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Tomorrow is our last full day in Bath. Not sure what we’ll get up to. Perhaps it will be a day of taking it easy.

As usual, I leave off with some door photos. There’s a chapel we pass by on our walk into town from our B&B and it has some very interesting doors—I’d say rather steampunkish.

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“Inspircation” Day 8: Bath from Above

Yesterday, we left Exeter and headed to Bath. Believe it or not, we did not get lost—in fact, we did not get turned around once! Of course, that still doesn’t mean that we didn’t experience any glitches. We arrived at our B&B, smug because we didn’t get lost, only to discover that we had actually arrived too early. The place was locked tight and there was not a soul to be found.

We went for a walk, grabbed a bite to eat, then came back only to discover the same. We were finally able to borrow a mobile phone from a kind local and phoned the number on the outside to track down our host. Turns out, he was just down the lane picking blackberries with his kids!

One of the reasons we came to Bath was for the history, and the other was for the Jane Austen connection. Marcie has been re-reading Jane Austen this whole trip and has been most excited to explore the city where she wrote her great works. Alas, our B&B host told us that Jane Austen only lived in Bath for three weeks and rather hated the city. He said that he thinks her connection to Bath is a rather tenuous one! Still, we found the house where she lived:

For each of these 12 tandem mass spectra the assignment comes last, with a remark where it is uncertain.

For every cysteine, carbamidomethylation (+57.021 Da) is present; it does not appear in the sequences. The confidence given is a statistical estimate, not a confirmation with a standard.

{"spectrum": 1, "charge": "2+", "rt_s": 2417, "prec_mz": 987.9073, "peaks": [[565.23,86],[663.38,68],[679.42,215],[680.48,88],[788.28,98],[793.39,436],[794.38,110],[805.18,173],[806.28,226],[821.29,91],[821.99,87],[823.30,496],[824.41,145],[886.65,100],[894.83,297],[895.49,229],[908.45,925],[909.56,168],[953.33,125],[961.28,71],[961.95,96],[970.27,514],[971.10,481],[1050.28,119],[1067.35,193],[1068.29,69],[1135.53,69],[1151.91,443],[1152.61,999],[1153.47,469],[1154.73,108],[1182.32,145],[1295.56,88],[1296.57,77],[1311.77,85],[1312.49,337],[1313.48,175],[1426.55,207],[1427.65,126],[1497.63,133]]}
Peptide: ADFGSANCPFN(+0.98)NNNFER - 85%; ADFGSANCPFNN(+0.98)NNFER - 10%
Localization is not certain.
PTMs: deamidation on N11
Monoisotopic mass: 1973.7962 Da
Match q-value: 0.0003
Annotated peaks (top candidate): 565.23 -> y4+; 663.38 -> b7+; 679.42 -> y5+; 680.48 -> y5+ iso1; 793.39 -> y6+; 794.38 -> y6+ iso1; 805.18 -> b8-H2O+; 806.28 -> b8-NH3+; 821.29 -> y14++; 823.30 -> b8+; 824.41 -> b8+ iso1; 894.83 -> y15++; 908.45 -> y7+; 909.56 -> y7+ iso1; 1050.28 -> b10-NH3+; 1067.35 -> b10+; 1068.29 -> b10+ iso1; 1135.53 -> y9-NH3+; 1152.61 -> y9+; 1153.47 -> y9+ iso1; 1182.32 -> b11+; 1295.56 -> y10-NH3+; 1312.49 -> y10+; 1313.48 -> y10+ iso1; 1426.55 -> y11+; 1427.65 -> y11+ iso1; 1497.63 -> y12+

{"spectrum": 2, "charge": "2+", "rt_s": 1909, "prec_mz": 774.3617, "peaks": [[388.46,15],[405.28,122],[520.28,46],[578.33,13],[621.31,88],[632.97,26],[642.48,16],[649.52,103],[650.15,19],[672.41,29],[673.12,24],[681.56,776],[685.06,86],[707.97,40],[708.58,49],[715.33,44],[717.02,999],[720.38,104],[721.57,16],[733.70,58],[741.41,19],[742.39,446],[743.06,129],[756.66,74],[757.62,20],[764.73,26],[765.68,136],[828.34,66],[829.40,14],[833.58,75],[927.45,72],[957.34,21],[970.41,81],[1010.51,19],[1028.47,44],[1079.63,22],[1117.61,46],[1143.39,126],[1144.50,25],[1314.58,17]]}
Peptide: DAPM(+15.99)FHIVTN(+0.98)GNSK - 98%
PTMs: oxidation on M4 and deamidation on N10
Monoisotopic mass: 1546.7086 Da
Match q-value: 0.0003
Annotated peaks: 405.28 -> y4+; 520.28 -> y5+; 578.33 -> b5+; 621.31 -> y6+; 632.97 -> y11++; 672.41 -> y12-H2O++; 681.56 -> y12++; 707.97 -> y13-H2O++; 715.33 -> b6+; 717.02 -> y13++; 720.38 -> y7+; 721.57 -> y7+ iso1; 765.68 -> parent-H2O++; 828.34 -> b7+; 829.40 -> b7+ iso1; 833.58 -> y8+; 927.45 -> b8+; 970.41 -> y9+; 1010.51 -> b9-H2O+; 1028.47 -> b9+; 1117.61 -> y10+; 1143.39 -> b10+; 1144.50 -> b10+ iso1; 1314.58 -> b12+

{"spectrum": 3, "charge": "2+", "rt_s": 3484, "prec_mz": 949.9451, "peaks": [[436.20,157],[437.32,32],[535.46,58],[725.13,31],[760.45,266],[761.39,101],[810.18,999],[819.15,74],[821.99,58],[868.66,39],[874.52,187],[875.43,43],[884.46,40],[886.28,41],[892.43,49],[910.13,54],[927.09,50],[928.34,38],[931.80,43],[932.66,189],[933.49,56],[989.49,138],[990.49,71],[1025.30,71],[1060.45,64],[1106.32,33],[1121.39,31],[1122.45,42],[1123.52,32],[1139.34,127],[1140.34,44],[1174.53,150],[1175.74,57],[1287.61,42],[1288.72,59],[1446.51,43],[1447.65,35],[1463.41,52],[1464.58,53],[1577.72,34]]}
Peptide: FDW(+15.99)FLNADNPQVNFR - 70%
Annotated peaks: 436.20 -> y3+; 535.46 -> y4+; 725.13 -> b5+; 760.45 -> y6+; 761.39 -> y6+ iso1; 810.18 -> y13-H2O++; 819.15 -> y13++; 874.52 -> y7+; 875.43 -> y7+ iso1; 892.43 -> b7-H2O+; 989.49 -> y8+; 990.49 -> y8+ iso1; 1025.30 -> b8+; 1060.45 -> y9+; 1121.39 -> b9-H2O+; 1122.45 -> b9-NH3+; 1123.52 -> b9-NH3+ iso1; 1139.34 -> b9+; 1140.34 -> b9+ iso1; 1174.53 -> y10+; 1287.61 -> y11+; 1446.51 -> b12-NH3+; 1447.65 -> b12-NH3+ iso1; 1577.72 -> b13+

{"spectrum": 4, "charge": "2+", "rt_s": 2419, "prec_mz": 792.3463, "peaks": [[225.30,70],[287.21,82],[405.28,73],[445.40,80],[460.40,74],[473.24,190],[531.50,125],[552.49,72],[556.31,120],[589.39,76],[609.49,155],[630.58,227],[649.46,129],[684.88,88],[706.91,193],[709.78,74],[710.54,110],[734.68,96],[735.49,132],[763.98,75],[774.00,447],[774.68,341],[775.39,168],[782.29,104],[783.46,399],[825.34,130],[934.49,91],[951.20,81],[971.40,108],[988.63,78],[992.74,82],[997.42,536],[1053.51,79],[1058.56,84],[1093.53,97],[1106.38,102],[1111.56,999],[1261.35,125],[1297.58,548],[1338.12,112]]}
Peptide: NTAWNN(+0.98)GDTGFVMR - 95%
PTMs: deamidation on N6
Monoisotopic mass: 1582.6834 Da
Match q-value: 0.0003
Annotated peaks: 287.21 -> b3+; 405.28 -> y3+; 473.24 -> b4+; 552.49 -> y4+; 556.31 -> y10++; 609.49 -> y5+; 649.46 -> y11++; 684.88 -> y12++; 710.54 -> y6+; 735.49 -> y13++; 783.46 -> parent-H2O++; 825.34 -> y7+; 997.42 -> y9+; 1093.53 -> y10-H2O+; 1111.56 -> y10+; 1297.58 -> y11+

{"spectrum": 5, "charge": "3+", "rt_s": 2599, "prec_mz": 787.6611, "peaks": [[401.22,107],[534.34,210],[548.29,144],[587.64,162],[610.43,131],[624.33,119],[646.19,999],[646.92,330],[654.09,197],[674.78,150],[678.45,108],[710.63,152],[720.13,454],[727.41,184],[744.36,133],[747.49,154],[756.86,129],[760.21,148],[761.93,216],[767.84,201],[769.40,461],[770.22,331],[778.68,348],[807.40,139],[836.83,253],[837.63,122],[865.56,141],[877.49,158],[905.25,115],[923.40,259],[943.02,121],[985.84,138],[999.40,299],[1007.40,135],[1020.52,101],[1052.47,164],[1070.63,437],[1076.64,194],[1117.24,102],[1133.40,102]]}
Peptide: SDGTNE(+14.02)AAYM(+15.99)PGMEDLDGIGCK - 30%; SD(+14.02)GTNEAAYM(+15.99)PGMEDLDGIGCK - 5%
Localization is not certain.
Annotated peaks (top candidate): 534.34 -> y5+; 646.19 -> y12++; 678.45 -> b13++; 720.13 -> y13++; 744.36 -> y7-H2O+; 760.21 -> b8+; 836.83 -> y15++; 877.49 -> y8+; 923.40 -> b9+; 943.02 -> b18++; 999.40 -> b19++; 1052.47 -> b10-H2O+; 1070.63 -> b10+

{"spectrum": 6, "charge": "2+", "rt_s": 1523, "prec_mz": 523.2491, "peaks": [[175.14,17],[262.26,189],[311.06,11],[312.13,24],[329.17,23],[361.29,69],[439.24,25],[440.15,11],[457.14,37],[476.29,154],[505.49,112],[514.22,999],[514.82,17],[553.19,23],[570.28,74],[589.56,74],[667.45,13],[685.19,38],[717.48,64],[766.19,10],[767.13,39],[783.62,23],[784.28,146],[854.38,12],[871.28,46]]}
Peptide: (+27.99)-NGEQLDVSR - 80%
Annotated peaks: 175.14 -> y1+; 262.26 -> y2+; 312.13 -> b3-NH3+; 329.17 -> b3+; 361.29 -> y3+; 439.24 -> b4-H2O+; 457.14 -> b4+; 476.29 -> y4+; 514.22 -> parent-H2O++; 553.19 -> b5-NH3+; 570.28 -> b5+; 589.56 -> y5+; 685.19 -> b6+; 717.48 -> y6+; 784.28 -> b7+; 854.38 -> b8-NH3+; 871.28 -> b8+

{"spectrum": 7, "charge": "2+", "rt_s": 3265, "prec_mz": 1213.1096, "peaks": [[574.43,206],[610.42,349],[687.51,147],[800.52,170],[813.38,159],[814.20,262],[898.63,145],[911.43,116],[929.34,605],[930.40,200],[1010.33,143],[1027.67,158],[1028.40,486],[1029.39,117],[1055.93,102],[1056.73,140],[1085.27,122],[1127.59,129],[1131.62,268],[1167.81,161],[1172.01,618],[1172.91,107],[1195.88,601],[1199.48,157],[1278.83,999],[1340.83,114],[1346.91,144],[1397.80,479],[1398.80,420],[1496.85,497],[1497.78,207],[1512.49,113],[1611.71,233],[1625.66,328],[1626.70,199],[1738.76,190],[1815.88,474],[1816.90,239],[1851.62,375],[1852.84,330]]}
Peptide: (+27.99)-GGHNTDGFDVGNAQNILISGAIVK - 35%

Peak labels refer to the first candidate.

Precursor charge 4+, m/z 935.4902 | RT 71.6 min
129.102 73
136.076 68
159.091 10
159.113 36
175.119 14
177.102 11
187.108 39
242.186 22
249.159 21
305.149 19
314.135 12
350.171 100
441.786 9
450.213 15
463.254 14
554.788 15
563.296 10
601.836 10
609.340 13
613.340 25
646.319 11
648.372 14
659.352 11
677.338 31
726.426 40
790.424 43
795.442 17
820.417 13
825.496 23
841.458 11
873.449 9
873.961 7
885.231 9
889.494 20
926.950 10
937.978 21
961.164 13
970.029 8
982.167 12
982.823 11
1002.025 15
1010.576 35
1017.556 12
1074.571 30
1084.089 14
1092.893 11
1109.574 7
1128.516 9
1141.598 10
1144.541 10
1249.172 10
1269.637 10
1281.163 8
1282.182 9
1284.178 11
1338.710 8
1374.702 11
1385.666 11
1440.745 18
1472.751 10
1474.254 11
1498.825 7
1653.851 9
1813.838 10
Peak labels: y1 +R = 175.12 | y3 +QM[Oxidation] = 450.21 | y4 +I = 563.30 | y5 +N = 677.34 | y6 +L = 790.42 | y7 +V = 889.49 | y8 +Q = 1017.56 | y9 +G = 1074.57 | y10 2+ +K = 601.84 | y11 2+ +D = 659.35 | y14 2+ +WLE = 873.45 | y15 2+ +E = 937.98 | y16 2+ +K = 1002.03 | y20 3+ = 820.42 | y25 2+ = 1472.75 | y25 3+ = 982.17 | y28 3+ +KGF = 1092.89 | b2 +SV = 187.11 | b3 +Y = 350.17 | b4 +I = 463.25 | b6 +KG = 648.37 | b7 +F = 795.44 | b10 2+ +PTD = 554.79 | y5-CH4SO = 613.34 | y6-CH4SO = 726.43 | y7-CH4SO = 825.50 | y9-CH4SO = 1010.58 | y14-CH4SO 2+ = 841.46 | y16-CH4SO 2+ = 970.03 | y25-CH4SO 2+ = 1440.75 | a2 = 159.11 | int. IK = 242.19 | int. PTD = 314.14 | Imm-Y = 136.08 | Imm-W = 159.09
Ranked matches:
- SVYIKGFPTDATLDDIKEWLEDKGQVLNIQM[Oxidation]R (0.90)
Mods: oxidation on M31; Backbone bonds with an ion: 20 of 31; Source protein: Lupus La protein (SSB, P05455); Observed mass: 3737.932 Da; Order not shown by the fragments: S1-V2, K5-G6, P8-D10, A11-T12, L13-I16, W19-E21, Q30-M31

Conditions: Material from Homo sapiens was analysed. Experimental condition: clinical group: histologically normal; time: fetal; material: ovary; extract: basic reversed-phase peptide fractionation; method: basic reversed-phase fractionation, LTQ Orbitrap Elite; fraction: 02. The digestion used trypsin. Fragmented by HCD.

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You can’t go in—just look at the plaque. Still, kind of neat and we might go explore the Jane Austen centre later on in our stay, even though it was not recommended to us.

Otherwise, we had fun exploring the city. This is Great Pulterney Street, which is supposed to be the widest in England:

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And this is the view of the bridge over the River Avon. It is one of those old-fashioned bridges that have shops on either side—though cars now back and forth, so it’s not quite as romantic as I had imagined.